Central Nervous System: Definition, Function, & Examples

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Central Nervous System Definition

The nervous system is a biological information highway that controls all biological processes and movement in the body, as well as receiving and processing information via electrical impulses. The Central Nervous System (CNS), which is essentially the processing region, and the Peripheral Nervous System, which detects and delivers electrical impulses utilized in the nervous system, make up the nervous system.

What is Central Nervous System?

The Central Nervous System is the component of the nervous system that processes information received from the peripheral nervous system, and it serves as the nerve system’s nerve center. The nervous system is responsible up of the brain and spinal cord.

Central Nervous System, What is Central Nervous System, 1

It receives and interprets information from the peripheral nervous system, as well as sending messages to it, whether consciously or subconsciously. The nervous system, often known as the information highway, is made up of many nerve cells, also known as neurons.

Central Nervous System and Nerve Cells

Each neuron has a nucleus located in the cell body, from which outgrowths known as processes emerge. The axon, which is responsible for conveying outbound messages from the cell, is the most important of these processes. This axon can begin in the CNS and extend all the way to the extremities of the body, thus acting as a highway for signals to and from the CNS to these body extremities.

Central Nervous System, What is Central Nervous System,

Dendrites are secondary processes that branch out from the cell body and axon. The axon terminals, which ‘plug’ into a cell where the electrical signal from a nerve cell to the target cell may be produced, are located at the end of these dendrites. The axon terminal is a ‘plug’ that connects to a receptor on the target cell and may send and receive information.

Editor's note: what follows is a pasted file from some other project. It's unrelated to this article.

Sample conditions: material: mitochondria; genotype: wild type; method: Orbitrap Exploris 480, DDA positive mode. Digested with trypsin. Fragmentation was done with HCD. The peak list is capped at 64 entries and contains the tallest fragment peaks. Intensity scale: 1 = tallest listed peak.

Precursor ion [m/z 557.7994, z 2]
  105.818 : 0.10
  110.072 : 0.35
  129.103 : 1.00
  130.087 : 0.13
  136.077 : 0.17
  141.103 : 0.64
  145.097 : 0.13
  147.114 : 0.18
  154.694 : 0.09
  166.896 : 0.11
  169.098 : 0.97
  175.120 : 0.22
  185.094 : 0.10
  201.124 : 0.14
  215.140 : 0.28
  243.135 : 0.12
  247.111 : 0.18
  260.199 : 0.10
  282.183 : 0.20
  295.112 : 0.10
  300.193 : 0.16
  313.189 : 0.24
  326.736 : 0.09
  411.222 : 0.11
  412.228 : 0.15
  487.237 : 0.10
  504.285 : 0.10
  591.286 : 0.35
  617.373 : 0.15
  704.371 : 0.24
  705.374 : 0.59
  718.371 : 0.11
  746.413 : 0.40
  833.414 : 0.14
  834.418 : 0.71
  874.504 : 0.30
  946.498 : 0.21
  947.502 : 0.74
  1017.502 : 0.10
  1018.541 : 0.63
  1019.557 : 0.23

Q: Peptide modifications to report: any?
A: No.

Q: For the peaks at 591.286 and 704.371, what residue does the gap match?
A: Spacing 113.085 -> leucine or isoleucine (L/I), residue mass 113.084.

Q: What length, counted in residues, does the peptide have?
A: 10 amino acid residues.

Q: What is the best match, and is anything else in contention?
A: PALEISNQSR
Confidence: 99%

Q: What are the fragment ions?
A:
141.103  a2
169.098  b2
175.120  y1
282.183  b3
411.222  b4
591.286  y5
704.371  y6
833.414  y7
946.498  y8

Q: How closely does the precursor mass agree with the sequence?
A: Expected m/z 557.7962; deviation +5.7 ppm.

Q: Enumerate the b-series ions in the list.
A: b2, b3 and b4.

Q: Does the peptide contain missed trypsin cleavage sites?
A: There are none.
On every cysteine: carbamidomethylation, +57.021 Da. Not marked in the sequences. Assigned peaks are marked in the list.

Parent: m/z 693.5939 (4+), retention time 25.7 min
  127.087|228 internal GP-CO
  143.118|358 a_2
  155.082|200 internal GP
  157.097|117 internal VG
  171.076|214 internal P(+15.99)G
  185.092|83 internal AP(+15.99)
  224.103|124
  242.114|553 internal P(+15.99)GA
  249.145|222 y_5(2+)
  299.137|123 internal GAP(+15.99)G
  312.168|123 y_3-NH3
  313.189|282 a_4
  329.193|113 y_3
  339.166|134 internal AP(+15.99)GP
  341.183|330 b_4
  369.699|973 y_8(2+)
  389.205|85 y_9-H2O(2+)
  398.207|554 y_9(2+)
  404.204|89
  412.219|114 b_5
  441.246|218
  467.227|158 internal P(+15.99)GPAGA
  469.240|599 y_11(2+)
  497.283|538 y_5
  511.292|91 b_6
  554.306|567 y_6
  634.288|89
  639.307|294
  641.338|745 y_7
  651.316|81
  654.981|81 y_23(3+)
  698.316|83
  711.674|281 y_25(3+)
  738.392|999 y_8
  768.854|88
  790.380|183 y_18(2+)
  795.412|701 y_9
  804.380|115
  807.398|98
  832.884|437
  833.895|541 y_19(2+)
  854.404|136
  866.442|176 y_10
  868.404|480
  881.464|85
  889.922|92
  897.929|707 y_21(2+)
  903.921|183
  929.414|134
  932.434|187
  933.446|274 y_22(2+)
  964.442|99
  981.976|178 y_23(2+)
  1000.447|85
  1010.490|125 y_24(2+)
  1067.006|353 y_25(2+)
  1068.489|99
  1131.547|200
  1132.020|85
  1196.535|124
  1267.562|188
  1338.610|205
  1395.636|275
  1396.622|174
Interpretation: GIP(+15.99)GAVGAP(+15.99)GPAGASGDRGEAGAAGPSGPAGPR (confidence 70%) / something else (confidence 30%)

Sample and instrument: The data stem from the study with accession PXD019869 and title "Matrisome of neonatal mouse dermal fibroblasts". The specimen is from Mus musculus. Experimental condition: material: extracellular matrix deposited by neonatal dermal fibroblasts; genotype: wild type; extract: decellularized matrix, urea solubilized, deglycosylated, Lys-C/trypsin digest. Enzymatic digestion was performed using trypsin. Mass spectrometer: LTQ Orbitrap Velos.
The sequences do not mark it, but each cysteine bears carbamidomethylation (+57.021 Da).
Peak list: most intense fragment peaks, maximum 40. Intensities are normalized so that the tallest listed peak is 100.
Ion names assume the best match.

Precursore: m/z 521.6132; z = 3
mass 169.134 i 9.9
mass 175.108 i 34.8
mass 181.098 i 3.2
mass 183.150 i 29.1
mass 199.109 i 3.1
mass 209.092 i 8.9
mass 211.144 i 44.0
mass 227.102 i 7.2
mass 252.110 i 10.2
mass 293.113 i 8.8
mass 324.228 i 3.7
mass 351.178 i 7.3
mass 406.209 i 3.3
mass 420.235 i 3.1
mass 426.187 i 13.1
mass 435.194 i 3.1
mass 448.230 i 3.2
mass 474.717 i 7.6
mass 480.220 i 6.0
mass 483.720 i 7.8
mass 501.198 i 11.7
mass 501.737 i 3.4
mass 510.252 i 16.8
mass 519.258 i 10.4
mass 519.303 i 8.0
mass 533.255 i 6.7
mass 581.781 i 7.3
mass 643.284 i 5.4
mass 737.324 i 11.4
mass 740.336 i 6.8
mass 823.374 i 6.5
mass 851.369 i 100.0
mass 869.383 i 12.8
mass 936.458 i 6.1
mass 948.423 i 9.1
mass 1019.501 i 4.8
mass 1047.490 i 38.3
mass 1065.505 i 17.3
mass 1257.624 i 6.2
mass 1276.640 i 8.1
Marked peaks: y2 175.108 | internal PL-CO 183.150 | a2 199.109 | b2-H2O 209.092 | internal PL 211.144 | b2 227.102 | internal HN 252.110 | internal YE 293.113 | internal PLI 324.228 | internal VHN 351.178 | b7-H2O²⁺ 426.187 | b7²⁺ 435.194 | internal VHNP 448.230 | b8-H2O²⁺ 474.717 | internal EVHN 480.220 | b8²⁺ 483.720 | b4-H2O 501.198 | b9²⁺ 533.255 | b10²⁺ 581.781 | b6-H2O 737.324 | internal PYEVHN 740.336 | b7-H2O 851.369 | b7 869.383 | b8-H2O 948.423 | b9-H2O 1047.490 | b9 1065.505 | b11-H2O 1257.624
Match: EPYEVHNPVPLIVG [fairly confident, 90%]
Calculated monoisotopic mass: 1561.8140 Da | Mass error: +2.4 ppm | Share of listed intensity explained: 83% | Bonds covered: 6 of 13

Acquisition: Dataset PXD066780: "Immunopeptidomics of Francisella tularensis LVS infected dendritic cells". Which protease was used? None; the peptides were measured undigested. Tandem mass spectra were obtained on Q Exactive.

How Nerve Cells Communicate?

Because nerve cell communication employs an on/off signal (akin to a digital signal) to maintain the message clear and effective along its travel from the CNS to the target cell or vice versa, the “All-Or-None-Law” applies. This is an important consideration since, like electrical signals, the signal degrades with time and must be strengthened along the way. The messages are absolute if the message is either 1 or 0 (on or off).

Classification of Neurons

Neurons that are fully contained within the CNS are known as interneurons. Afferent neurons, also known as sensory neurons, are specialized for transferring impulses from the peripheral system to the CNS. The central nervous system sends messages to peripheral cells through efferent neurons.

Central Nervous System Citations
  • Embryonic Development of the Central Nervous System. Vet Clin North Am Small Anim Pract . 2016 Mar;46(2):193-216.
  • The role of the gut microbiota in development, function and disorders of the central nervous system and the enteric nervous system. J Neuroendocrinol . 2019 May;31(5):e12684.
  • Alcoholism and its effects on the central nervous system. Curr Neurovasc Res . 2013 Aug;10(3):256-62.
  • Neuroinflammation in the central nervous system: Symphony of glial cells. Glia . 2019 Jun;67(6):1017-1035.
  • Figures are created with BioRender.com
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